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Vulgar Comment On Newspaper Site Costs Man His Job 643

DeeFresh writes "ReadWriteWeb has an article up today discussing an incident in which a school employee lost his job after leaving a comment on the website of the St. Louis Post-Dispatch newspaper. After the school employee responded to the newspaper's poll of 'the strangest thing you've ever eaten' with a feline-inspired vulgarity, Kurt Greenbaum, the site's director of social media, tracked down the commenter's identity through his IP address and reported him to school officials. When confronted, the school employee resigned from his job."

Mississippi Passes Law To Ban Traffic Light Cameras 629

DaGoatSpanka writes with news that Mississippi Governer Haley Barbour signed a bill into law on Friday which instituted a ban on automated cameras that would snap pictures of motorists when they ran red lights. "The new law says the two cities that already have the cameras, Jackson and Columbus, must take them down by Oct. 1. Other cities and counties are banned from starting to use them." We've discussed situations in the past where cities looked at such cameras as "profit centers," and even tampered with their traffic light timing to catch more motorists. Now, in Mississippi, the contractors who installed the cameras are unhappy, since they received a cut of the ticket revenue generated by the cameras. However, lawmakers overwhelming voted to get rid of them (117-3 in the House, 42-9 in the Senate), because "the cameras were an invasion of privacy and their constituents thought they had been unfairly ticketed."

Privacy Group Calls Google Latitude a Real 'Danger' 227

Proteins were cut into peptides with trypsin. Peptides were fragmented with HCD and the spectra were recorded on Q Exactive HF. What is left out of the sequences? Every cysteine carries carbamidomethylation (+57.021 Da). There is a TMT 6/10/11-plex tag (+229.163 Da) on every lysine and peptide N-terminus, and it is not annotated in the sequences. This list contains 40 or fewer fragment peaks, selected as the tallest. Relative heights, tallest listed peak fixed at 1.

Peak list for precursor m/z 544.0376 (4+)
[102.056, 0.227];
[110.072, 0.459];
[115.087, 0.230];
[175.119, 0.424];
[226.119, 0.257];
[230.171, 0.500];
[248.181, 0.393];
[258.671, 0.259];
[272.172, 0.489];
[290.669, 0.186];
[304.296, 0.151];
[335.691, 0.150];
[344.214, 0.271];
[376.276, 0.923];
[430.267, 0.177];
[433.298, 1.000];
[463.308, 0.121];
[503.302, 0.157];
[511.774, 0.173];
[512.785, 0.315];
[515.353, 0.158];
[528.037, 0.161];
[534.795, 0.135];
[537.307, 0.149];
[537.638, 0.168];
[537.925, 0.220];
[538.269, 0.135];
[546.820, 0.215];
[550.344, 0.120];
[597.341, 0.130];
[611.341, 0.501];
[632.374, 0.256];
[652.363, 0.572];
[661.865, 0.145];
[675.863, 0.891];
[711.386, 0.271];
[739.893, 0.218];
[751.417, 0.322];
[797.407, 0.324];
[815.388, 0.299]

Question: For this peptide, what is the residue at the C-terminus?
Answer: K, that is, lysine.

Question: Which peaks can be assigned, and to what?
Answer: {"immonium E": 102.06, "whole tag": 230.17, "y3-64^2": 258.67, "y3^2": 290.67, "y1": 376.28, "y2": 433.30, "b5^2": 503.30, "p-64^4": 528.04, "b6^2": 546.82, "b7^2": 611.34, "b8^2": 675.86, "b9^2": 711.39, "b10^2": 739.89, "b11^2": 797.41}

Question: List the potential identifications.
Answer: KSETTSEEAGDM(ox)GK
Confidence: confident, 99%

CWmike writes "Privacy International is calling Google's new mapping application an 'unnecessary danger' to users' security and privacy. The criticism follows the unveiling this week of Google Latitude, an upgrade to Google Maps that allows people to track the exact location of friends or family through their mobile devices. Google Latitude not only shows the location of friends, but it can also be used to contact them via SMS, Google Talk or Gmail. 'Many people will see Latitude as a cool product, but the reality is that Google has yet again failed to deliver strong privacy and security,' said Simon Davies, director of London-based Privacy International, in a statement. The group's chief concern is that Google Latitude lacks sufficient safeguards to keep someone from surreptitiously opting into the tracking feature on someone else's device."

Wiretap Whistleblower, a Life in Limbo? 521

Newsweek has an interesting report on Thomas M. Tamm, the individual who blew the whistle on the Federal Government's warrantless wiretaps. The piece takes a look at some of the circumstances leading up to the disclosure and what has happened since. "After the raid, Justice Department prosecutors encouraged Tamm to plead guilty to a felony for disclosing classified information — an offer he refused. More recently, Agent Lawless, a former prosecutor from Tennessee, has been methodically tracking down Tamm's friends and former colleagues. The agent and a partner have asked questions about Tamm's associates and political meetings he might have attended, apparently looking for clues about his motivations for going to the press, according to three of those interviewed."

"What people have been reduced to are mere 3-D representations of their own data." -- Arthur Miller